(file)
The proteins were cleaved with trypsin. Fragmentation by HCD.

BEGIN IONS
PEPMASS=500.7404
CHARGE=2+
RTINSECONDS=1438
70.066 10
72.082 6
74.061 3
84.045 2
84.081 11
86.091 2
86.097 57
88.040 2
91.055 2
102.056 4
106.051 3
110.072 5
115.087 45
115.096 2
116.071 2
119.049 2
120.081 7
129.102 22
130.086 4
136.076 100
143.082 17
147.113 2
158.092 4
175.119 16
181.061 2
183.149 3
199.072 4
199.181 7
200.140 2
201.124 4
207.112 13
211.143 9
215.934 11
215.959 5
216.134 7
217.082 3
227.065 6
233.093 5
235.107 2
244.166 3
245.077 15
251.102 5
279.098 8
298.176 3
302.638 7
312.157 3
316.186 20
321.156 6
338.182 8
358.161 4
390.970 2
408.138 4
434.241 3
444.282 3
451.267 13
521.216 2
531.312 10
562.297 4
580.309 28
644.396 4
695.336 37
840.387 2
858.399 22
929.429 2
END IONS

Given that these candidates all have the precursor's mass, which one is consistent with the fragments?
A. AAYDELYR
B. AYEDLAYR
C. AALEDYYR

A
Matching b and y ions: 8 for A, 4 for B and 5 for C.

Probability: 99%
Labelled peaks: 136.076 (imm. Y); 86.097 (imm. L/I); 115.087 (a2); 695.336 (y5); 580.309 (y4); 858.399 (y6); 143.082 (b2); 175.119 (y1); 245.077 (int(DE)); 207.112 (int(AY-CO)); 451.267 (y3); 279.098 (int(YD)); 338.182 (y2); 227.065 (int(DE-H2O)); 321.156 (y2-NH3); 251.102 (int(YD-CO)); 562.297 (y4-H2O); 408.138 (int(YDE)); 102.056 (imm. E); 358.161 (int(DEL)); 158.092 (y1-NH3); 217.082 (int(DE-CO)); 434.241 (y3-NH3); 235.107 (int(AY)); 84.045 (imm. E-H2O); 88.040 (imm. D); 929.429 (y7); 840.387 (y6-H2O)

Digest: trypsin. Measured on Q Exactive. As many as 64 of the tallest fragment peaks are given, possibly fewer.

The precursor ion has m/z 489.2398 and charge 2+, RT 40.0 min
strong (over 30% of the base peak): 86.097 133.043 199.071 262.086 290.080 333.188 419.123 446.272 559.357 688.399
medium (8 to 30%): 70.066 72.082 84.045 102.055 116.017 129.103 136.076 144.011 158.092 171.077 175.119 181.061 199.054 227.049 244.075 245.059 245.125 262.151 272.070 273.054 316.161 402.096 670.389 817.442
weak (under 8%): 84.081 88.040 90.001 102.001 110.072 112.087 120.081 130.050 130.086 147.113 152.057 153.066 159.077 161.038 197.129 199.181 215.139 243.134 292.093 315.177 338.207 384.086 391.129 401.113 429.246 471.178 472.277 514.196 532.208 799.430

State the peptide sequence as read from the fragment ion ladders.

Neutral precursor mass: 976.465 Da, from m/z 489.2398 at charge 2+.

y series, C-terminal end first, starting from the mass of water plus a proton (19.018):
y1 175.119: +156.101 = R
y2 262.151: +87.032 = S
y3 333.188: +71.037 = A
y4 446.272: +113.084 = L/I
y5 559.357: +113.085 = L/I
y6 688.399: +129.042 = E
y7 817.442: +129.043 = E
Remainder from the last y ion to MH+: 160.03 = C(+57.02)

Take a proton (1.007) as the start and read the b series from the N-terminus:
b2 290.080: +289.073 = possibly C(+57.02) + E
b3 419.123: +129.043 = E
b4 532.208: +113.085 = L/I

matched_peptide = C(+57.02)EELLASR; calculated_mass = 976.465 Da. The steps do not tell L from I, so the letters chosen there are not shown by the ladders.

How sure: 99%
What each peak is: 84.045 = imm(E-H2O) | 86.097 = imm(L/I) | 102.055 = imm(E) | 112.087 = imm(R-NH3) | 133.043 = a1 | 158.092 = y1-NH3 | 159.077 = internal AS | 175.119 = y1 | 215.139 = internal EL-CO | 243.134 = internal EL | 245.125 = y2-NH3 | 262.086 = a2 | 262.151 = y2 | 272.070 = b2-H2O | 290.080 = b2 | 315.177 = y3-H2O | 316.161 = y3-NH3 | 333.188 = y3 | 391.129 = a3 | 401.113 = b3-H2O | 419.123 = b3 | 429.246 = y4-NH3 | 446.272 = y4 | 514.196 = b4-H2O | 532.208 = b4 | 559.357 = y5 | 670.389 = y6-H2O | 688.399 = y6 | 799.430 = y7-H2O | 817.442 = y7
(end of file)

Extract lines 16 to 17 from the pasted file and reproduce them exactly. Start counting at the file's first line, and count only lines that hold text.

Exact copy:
106.051 3
110.072 5